Maui News

Kahana Sunset Proposes Seawall Replacement

June 3, 2014, 10:31 AM HST
* Updated June 4, 9:31 AM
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Kahana Sunset seawall photos, state Environmental Assessment/ prepared courtesy Chris Hart & Partners Inc.

Kahana Sunset seawall photos, state Environmental Assessment/ prepared courtesy Chris Hart & Partners Inc.

By Wendy Osher

The Kahana Sunset AOAO is proposing to construct a replacement seawall, drainage improvements, and beach access path within the shoreline setback of an existing 79-unit condominium resort site in West Maui.

As part of the proposed project, an existing 114-foot seawall and concrete stairway will be demolished and removed from within the Shoreline Setback Area.

The project calls for the construction of a new 125-foot 15-inch wide replacement wall to be constructed about 10 feet inland; and a 13-foot wide stairway will be constructed about 30 feet inland of the existing structure.

The applicant states that, “the proposed retreat of the seawall will serve to protect existing habitable structures, widen the beach, and prevent underlying soils from entering the ocean.”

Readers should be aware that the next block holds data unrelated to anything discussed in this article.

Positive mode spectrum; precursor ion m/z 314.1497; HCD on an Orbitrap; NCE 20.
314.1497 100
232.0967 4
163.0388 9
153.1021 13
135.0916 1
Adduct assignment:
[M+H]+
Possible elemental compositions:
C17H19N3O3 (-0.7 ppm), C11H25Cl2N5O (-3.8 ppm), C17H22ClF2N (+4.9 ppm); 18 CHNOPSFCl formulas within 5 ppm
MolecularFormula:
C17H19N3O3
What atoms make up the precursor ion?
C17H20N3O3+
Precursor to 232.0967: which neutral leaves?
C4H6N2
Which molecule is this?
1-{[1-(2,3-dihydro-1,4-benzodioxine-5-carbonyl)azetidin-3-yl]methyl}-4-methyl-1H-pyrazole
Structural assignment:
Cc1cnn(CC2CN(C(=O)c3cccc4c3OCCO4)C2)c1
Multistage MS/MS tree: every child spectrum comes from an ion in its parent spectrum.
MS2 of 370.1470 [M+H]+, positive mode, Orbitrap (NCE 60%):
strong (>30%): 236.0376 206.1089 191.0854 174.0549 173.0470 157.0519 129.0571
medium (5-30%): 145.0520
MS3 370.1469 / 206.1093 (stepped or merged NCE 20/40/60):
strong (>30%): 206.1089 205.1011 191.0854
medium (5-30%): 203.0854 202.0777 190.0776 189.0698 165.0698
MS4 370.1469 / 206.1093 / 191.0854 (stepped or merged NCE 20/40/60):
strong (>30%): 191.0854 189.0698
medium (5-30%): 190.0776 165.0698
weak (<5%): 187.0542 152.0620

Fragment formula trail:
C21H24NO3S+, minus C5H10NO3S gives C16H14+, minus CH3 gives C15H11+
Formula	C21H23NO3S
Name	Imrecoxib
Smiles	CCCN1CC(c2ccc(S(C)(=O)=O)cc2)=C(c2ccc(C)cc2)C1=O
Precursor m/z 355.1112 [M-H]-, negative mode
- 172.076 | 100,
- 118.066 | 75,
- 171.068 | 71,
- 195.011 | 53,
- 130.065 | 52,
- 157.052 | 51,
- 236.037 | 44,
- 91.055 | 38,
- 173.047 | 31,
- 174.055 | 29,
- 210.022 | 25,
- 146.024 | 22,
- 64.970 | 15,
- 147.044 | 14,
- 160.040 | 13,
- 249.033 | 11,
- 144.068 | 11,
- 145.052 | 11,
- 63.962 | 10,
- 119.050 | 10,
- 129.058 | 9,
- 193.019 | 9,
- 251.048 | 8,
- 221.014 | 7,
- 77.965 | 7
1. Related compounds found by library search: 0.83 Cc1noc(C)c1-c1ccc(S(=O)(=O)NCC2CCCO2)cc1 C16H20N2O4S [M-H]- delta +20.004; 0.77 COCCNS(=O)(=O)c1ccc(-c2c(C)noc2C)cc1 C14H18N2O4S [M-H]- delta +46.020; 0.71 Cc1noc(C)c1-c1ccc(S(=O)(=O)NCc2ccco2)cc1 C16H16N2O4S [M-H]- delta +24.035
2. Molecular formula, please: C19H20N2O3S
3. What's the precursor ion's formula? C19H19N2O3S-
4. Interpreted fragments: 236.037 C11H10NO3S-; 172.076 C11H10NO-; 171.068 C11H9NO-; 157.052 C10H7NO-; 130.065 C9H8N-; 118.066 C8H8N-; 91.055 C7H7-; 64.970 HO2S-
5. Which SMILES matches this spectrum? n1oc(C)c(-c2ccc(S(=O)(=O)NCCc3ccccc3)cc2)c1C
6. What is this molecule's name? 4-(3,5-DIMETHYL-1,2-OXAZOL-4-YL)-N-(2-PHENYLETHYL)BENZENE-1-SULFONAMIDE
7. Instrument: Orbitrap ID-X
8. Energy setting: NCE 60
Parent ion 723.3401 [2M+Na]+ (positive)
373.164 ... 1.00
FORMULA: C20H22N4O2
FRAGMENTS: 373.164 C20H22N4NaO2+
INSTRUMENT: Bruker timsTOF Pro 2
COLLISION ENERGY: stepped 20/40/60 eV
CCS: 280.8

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The Kahana Sunset is located on more than 4 acres of land along Keonenui Bay, between Haukoe and Alaeloa Points.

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According to information contained in a Final Environmental Assessment for the project, the condominium complex was constructed in 1971, and over the years has experienced seasonal coastal erosion that has caused portions of the existing walls to fail over time.

The document states that the Kahana Sunset experienced severe damage to its seawalls in 2009, threatening habitable structures. Two years later, in 2011, one of the seawalls began developing severe cracks. The document states that the seawall is in danger of collapse due to the undermining of its foundation, with sinkholes appearing inland of the structure.

According to the FEA, the purpose of the project is to enhance public safety and create a long-term solution to stabilize the bank and shoreline at Keonenui Bay.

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The archaeological and historical portion of the document notes that the parcel was owned by the Yabui family who lived at the site since the 1940s prior to the condominium construction.

A Cultural Impact Assessment prepared in March of 2012 by Jill Engledow notes that the property was previously owned by a Chinese merchant who sold the property to the Yabui family, and returned to China. The document further states that “although historical evidence indicates the area was sparsely populated, the bay was a popular fishing site.”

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